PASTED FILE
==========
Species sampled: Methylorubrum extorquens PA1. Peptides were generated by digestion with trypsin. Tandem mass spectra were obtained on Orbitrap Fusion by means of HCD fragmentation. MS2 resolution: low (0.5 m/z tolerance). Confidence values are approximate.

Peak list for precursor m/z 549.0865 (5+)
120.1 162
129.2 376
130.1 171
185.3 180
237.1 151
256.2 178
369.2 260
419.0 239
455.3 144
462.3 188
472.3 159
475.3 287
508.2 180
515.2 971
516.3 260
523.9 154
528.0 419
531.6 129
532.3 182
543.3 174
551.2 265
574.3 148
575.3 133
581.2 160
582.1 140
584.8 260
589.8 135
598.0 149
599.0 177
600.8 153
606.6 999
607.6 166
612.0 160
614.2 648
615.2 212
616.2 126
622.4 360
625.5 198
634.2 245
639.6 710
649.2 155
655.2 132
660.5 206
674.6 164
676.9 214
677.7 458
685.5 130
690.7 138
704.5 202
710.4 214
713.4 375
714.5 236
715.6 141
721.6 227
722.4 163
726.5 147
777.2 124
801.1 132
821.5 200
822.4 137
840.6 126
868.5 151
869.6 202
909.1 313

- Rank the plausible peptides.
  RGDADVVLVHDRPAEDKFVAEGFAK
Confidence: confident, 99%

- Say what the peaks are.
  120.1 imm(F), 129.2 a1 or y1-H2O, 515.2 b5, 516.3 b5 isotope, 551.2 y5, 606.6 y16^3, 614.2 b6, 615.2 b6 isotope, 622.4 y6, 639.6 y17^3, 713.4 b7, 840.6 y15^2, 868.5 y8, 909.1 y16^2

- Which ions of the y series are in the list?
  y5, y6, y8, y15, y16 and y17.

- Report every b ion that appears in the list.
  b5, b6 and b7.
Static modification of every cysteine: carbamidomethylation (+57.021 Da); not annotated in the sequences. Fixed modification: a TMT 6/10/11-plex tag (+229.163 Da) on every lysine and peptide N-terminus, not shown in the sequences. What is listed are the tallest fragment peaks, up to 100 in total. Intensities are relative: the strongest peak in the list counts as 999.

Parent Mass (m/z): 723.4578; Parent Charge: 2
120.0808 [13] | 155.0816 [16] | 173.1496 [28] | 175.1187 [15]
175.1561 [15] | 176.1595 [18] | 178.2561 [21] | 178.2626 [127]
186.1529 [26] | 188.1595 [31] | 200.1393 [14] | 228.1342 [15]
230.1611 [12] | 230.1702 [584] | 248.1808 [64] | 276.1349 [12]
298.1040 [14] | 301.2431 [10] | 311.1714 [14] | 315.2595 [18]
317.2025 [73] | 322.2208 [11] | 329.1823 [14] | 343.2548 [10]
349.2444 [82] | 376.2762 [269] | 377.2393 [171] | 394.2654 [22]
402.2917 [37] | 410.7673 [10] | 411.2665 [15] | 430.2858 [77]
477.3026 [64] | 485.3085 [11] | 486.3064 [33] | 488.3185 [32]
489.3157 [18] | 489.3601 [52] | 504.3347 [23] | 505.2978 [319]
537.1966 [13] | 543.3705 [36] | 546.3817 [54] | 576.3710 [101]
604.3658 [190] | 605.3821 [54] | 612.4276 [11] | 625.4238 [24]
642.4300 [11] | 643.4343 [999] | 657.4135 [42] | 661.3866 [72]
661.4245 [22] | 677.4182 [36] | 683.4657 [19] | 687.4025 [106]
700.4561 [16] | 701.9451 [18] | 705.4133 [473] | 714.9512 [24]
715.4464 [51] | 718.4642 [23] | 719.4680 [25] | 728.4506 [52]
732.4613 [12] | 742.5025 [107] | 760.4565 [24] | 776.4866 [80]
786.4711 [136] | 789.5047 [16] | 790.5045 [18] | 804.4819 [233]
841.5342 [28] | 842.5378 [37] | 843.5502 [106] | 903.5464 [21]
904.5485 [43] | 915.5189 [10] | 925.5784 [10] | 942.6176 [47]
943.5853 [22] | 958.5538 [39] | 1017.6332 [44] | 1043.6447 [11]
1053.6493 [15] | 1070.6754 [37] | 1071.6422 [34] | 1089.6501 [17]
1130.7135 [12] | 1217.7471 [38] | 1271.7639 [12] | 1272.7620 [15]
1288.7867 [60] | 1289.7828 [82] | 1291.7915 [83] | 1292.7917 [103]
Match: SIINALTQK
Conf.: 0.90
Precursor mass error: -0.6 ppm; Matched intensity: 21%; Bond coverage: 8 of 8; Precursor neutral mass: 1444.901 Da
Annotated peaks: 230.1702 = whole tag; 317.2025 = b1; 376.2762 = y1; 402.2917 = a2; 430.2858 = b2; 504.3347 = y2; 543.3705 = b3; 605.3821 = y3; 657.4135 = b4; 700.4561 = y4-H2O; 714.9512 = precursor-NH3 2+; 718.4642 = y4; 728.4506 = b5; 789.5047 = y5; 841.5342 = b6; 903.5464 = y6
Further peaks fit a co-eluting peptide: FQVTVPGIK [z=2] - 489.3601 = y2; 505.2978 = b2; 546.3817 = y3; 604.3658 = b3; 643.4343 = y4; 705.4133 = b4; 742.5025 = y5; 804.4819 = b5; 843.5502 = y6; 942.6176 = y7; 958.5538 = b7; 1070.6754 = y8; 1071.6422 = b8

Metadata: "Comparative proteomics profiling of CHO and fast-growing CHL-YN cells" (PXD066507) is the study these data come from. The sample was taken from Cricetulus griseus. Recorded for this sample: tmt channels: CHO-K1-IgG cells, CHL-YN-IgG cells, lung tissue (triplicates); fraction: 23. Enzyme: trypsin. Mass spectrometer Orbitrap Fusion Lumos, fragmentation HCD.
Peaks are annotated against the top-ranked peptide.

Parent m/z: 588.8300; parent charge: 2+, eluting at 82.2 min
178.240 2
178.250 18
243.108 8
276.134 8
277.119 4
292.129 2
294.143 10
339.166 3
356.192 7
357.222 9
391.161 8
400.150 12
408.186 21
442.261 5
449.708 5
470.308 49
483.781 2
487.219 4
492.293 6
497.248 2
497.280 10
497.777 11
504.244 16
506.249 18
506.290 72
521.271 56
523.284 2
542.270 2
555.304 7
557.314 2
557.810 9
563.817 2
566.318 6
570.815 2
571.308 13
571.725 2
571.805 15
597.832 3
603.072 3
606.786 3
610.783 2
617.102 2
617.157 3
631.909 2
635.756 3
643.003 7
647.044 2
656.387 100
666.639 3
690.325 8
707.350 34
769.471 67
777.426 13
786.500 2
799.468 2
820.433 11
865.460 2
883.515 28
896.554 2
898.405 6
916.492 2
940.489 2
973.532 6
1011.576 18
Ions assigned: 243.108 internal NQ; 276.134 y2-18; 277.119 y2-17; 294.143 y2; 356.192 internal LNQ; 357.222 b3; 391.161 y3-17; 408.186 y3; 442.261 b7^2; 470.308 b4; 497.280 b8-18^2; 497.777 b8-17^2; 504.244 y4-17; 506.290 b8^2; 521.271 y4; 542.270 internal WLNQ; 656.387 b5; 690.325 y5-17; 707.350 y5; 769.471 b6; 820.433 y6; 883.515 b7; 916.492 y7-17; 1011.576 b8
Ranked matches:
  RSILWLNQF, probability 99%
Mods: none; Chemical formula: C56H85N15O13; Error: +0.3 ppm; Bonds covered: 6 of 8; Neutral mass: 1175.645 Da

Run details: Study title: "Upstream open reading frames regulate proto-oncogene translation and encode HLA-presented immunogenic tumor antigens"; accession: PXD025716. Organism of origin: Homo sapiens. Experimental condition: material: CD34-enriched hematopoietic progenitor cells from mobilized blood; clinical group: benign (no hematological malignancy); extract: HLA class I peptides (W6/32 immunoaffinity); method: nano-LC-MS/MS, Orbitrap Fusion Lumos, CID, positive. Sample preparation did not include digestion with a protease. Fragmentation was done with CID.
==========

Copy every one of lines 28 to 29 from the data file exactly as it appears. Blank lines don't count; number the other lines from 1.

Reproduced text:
584.8 260
589.8 135